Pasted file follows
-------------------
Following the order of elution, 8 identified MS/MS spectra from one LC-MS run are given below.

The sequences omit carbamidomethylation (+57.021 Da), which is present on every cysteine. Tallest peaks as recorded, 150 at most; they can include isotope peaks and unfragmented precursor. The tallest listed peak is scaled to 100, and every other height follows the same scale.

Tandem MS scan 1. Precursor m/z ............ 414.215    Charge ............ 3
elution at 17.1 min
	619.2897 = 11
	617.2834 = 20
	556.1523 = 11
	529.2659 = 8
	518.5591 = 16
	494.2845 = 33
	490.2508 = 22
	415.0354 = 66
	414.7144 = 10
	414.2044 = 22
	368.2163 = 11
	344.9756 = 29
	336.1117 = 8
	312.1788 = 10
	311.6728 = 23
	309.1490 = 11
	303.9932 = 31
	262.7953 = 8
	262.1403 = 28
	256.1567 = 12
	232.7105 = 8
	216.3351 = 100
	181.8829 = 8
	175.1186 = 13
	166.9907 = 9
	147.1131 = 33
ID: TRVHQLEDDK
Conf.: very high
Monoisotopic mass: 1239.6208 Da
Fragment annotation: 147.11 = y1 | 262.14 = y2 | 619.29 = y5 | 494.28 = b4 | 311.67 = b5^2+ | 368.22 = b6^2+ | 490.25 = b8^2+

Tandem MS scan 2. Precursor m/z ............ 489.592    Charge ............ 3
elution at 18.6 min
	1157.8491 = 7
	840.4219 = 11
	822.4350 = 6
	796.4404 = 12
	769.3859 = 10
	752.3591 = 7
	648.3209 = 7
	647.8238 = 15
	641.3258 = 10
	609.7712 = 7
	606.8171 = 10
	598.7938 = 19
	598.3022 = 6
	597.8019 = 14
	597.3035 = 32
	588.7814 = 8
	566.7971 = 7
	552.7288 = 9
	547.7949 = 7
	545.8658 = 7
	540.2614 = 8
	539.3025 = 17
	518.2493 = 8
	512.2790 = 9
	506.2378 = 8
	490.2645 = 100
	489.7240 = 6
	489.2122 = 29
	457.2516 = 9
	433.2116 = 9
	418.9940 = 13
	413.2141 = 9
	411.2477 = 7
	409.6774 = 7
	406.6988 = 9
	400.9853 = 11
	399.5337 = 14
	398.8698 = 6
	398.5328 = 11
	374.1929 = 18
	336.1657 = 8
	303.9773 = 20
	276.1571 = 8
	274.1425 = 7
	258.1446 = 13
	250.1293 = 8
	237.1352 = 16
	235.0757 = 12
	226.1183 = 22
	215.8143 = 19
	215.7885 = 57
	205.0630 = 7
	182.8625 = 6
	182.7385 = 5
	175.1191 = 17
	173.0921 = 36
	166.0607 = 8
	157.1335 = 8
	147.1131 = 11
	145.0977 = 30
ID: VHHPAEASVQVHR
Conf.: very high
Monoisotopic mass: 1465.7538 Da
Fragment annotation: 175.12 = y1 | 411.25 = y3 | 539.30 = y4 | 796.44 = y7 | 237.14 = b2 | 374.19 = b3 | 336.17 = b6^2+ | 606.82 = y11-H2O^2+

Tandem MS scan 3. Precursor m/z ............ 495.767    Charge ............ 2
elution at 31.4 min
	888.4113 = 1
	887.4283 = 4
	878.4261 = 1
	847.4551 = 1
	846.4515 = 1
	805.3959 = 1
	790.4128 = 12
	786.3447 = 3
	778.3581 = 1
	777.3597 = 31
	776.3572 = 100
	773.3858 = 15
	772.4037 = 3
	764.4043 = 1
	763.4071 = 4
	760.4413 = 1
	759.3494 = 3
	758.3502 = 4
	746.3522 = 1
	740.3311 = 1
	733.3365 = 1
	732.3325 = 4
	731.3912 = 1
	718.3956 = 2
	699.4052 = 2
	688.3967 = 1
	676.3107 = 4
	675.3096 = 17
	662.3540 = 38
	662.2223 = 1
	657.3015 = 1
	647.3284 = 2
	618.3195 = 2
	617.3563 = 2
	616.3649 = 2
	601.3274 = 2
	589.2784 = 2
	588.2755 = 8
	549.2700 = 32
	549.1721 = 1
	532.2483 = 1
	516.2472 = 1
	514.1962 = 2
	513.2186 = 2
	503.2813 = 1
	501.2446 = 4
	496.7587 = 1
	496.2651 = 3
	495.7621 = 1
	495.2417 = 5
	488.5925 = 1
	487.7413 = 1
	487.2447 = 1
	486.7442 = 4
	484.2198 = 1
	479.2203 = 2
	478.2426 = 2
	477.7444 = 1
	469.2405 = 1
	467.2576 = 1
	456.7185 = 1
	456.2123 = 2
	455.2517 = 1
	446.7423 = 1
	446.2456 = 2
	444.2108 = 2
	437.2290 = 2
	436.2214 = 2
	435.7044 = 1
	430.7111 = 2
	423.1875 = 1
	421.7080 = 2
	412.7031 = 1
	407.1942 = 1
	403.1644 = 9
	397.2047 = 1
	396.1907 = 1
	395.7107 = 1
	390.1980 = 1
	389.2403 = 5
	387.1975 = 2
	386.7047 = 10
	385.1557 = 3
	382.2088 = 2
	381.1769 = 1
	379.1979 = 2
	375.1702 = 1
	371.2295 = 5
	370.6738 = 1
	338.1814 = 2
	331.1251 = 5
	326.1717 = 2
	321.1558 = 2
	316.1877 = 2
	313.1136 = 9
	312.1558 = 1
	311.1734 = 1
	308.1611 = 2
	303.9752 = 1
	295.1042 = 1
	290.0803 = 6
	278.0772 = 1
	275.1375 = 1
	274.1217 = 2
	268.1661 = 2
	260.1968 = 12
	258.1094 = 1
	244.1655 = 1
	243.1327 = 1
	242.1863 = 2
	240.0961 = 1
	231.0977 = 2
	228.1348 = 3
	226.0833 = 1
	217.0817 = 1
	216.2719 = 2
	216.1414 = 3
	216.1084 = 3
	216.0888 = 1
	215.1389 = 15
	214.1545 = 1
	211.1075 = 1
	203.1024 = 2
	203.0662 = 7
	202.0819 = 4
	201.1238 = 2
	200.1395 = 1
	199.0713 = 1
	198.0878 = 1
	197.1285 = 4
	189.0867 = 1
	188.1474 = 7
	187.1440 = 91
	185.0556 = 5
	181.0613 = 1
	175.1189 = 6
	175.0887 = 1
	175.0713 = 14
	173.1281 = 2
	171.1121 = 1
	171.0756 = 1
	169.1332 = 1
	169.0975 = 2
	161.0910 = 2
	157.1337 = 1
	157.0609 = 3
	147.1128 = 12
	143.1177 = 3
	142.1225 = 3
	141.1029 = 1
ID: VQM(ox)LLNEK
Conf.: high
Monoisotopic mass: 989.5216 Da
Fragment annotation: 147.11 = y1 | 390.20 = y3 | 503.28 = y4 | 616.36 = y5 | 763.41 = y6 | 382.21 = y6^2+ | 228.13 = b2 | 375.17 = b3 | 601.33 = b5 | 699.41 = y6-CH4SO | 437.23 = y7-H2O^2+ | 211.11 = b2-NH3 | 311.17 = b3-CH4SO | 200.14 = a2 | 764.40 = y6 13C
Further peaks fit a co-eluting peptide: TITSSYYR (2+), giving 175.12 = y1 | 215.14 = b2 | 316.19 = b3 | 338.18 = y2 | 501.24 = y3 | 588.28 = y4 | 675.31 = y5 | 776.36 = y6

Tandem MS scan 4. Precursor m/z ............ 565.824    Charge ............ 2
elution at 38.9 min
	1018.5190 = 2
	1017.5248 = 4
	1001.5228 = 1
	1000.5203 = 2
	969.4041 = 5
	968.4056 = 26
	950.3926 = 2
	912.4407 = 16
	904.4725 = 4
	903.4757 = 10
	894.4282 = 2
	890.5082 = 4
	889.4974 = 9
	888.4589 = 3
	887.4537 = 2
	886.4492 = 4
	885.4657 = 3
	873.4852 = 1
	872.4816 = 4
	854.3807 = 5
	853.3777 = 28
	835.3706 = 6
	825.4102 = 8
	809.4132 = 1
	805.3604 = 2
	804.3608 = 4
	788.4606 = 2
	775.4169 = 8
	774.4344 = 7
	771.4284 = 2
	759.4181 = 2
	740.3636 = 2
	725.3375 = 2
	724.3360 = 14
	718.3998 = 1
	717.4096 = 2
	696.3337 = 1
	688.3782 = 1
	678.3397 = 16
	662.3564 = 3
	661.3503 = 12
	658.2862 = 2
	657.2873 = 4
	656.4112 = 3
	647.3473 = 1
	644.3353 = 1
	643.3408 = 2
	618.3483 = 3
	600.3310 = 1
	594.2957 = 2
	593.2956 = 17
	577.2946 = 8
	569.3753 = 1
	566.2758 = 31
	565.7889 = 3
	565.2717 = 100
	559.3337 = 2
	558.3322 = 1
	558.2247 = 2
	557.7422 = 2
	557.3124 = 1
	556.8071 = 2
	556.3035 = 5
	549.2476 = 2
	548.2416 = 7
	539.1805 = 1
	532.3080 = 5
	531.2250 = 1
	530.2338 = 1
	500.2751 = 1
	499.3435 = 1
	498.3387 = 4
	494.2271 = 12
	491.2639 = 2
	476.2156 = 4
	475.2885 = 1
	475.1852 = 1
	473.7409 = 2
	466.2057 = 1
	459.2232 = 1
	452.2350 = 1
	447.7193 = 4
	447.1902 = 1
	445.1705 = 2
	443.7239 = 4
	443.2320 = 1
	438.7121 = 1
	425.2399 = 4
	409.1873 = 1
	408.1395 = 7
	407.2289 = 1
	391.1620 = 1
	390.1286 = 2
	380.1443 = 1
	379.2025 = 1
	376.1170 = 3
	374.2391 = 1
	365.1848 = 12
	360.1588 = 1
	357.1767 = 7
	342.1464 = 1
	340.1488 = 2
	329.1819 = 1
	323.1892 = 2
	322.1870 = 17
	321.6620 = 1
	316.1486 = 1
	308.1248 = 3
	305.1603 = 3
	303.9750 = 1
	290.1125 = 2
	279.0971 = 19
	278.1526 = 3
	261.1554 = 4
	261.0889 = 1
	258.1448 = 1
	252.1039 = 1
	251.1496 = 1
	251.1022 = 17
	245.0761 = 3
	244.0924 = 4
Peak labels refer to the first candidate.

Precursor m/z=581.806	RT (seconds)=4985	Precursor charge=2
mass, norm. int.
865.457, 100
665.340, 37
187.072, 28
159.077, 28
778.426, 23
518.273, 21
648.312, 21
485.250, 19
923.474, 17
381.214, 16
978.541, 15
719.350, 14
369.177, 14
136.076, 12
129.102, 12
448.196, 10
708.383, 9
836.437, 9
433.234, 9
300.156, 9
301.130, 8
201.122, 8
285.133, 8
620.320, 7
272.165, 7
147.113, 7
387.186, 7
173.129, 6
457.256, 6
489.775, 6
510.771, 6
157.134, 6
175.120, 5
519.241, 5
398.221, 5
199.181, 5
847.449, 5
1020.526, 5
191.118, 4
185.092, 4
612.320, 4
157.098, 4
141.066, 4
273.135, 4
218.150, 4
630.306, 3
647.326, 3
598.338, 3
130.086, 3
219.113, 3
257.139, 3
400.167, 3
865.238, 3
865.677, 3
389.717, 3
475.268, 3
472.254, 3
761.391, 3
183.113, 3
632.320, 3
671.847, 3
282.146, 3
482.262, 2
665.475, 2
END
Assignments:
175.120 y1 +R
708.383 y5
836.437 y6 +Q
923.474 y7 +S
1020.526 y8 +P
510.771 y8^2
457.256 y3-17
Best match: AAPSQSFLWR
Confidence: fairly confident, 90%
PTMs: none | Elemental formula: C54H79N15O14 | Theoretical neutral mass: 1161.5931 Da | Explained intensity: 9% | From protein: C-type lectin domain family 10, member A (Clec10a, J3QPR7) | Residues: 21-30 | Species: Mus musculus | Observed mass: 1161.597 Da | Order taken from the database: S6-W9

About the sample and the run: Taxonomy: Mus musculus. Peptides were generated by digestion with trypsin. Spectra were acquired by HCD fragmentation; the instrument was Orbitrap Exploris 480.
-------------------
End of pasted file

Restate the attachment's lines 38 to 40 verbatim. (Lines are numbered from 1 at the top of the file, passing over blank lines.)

	840.4219 = 11
	822.4350 = 6
	796.4404 = 12